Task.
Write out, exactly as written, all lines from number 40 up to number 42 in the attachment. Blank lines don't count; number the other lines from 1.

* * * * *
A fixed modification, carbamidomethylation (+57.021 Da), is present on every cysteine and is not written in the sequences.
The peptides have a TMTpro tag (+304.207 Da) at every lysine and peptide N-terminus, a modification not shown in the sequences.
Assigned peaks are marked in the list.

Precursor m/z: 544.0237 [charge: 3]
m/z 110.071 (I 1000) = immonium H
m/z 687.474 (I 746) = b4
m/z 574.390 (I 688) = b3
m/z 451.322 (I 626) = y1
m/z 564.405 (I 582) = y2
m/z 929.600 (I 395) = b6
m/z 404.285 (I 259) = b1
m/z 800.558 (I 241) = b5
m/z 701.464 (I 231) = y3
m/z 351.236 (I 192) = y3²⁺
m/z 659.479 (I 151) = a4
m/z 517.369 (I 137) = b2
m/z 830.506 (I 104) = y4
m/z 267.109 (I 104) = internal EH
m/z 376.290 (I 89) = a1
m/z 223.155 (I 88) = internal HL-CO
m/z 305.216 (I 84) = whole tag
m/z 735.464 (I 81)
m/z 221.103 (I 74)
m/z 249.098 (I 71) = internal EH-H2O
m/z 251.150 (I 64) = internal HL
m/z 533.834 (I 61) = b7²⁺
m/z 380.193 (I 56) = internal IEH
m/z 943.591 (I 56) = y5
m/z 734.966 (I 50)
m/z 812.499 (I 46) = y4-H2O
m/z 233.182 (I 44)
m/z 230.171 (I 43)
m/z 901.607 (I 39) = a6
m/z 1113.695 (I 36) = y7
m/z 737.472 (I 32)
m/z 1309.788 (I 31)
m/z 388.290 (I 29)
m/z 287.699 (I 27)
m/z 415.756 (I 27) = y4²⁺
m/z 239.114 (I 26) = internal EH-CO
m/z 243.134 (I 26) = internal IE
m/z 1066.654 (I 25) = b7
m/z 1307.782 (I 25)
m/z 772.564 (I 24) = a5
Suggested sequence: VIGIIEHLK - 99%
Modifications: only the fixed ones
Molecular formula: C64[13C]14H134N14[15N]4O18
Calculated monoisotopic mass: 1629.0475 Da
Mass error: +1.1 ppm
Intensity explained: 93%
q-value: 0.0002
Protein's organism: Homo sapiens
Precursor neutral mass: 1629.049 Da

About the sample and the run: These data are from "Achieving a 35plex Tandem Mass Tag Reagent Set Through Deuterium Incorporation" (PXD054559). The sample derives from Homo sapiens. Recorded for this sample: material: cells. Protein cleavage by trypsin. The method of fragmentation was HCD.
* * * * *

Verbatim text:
m/z 239.114 (I 26) = internal EH-CO
m/z 243.134 (I 26) = internal IE
m/z 1066.654 (I 25) = b7